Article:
What is God really like? And, what am I really like? God’s core identity is love, and my core identity is beloved; and the two are deeply connected. Hosea writes of God as parent to reveal God’s heart. Those who have given birth to a child will resonate with Hosea’s words when he writes, “I taught Ephraim to walk, I took them up in my arms… I was to them like those who lift infants to their cheeks. I bent down to them and fed them.”
Those of you who are raising or have raised teenagers will understand another part of Hosea’s story: How can I give you up, Ephraim? My heart recoils within me; my compassion grows warm and tender. I will not execute my fierce anger. Yes, there is exasperation in those words. God does get angry. It would be impossible for God to care about justice without getting angry. The problem is that for many the angry God is the dominant image, not the God who cares about justice for the orphan, widow, and poor.
Like the Obama’s experience of living in the White House, God’s exasperation is not as I imagine it. It’s more like the father who told me through tears how he had said to his teenaged daughter that if she continued to pursue the path she was following, he could no longer consider her his daughter. But as he sat with me, he told me how much he loved her, how he could not stand the alienation, and how he was beside himself with grief. His daughter had a view of her father from the side of human experience; he looked pretty scary to her. I believe I was seeing the heart of the father. Both views were part of the picture. But which was closer to his core identity? I believe that the one he showed me was his active behavior, and the one he showed his daughter was his reactive behavior. Active behavior shows our core identity.
It’s easy to forget this distinction. When we catch ourselves treating people with reactive behaviors it’s tempting to think that’s my core identity, and that maybe God would be right to dangle me over the fires of hell and say, “repent or burn.” How do we snap out of that? Maybe a friend reminds me who I really am. Sometimes we might be reminded when our children, or others we care about, are feeling insecure. Then we remember that we are still capable of feeling tenderness.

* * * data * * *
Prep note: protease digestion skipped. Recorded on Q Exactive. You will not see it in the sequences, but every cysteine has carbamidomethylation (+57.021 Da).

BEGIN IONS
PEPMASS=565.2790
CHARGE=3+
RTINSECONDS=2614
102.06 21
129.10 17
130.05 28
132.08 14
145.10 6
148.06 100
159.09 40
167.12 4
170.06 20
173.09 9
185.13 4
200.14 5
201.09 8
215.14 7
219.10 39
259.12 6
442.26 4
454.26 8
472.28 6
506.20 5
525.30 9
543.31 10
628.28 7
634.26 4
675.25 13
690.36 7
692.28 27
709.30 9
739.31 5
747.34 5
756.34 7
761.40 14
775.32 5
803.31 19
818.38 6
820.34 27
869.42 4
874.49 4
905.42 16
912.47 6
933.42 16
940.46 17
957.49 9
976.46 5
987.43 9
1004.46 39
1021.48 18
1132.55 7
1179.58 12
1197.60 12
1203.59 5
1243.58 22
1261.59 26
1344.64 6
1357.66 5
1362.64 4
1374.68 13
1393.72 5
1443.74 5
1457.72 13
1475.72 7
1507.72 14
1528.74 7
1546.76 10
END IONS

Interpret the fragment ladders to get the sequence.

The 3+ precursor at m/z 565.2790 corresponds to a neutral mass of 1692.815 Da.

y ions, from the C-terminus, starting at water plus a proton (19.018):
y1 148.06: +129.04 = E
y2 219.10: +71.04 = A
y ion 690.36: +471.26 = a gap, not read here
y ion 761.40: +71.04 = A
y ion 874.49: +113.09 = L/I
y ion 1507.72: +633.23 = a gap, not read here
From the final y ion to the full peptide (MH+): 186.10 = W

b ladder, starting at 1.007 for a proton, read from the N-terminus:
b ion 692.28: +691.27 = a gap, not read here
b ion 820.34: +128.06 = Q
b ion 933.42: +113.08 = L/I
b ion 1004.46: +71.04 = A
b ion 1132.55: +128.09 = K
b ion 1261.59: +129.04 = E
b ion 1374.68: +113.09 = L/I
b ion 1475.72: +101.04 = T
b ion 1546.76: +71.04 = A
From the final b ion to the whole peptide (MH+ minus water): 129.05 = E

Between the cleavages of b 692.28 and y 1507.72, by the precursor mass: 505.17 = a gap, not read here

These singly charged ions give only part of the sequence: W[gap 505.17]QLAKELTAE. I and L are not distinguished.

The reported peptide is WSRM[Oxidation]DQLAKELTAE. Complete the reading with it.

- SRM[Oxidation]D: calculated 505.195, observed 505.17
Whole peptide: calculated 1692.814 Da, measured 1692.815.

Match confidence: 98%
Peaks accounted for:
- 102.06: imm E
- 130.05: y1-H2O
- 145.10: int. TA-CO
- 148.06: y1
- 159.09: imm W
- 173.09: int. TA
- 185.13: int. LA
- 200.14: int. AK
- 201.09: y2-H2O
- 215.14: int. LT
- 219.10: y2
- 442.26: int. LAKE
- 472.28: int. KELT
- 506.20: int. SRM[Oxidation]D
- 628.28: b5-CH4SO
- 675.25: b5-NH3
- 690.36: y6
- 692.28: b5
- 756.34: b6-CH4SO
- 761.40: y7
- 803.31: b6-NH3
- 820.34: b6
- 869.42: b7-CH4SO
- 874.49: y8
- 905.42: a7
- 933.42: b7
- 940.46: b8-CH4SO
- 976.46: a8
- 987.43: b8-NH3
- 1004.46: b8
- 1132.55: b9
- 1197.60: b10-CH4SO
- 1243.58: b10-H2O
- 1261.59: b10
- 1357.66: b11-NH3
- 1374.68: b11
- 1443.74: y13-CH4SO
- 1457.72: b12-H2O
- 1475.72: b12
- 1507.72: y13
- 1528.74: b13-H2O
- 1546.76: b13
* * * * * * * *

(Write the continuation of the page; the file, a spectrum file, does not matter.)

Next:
I believe that picture shows us our own core identity even as it reflects the picture Hosea paints of God’s core identity. Reading Jonathan Edwards’ sermon with 21st century eyes, it looks like anger is God’s core identity, and repentance is the only thing that will save us from it. When I read Hosea I get the sense that God’s core identity is compassion. After showing God’s legitimate anger, Hosea says that it is the core identity of God as compassionate that saves us; not our repentance. God will not come in wrath because God cannot come ultimately in wrath.
It is essential for our security in this world that we start living more out of our core identity and place our trust in the core identity of God. God has invited us to be instruments of justice and peace in the world. For some of us our world is pretty focused on those around us – our family, friends, and coworkers. For others our world also needs to include those who suffer injustice systematically.
How different it would be if we believed that our core identity and God’s core identity is compassion. It wouldn’t mean we would cease all reactive behavior. It would mean we would not spiral downward into the pit of despond. The spiral begins when we judge ourselves as if those behaviors represented our core identity. Then we start to believe in a god who will reject us because we are like that. Then we withdraw into ourselves and feel even worse about whom we are- & on it goes. When we’re living on that spiral we become unavailable to be God’s agents of peace and justice.
Whether it comes through meditating on the image of God as a compassionate parent who cannot reject us, or through looking honestly into our own hearts to discover the core of compassion and beauty that dwells there, it is essential that we do the work of growing up into empowering images of ourselves. Then we will be available to work compassion into the very fibers of this world.